In a sloppy first-pass, it's pretty easy to just say "I'll build everything". The code is not too difficult: once the parts are linked, it's just a matter of taking second (or third) passes on those products to work down to raw materials. Unfortunately, it would be a massive waste of all this programmatic power to not allow for a little flexibility.
Problem: I want to be able to build some of the intermediates, but not others
The basic inspiration starts with EVEHQ's Prism tool.
In this view, it's pretty easy to select each product that can be built and adjust the final bill-of-materials for that product. Though EVEHQ does support a batch tool, I find it too rigid for my work. Also, there is a lot of data missing from this view:
- Build vs Buy cost for intermediates?
- Build vs Buy time for intermediates? Added intermediate time will detract from final ISK/hr calculation
- No flexibility for partial builds
- Product-by-product adjustment
Though the amateur or intermediate T2 manufacturer may just write off those functions as "too much trouble", I personally worry about these points and use them in my current production practices. Doing partial builds on components saves me character-days of otherwise wasted production time.
Solution: Replicate Current Resupply Methodology
Today, when I am picking up production kits, the todo list looks something like:
- Figure out what products to build for sale
- Pick-and-choose what intermediate products to DIY build
- Purchase everything: raw materials, T1, components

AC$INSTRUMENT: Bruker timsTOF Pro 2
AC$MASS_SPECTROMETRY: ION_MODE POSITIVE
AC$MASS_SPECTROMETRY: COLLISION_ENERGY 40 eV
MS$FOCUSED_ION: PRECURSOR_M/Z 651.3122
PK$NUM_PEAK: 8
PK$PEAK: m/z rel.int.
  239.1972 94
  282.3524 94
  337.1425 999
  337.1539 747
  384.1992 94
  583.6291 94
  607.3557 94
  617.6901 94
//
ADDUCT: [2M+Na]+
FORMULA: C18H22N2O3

Regardless of how I organize my tools, it will require 2 passes. First pass to list raw materials + intermediates, second pass to figure out additional raw materials. Though I can write some decision conditions to automate step-2, as a first draft I should stick to just processing it with expected human input.
As a draft set of outputs:
STEP1: Design a "Kit"
STEP2: Adjust intermediate products
STEP3: Get Shopping/kit list(s)
These views give me an intermediate point to deliver programming logic without the overhead of UI design. Also, it gives me a springboard to play with UI without having to completely redesign the code. Though I need to tweak the intermediate build step to be more intuitive, I think this is a pretty decent spot to start the next major leg of code development.
What's In The Works
I have spent much of the last week getting the pieces in order and starting work on actual EVE API code. The hope here is that I can load each contributor into the program and do the BPO math off their actual skills. This will help define bill-of-materials on anyone, and better define costs on the other end.
I recently teamed up with a friend from #tweetfleet to start focusing more completely on tool development. We're splitting the work up to finally solve some of the bottlenecks that have been holding me back from hiring help. The hope is, by spring, to have most of the alpha tools banged out so we can bring on players to help with the industry half while we work on more ambitious back-end work. It's gearing up to be a pretty epic year!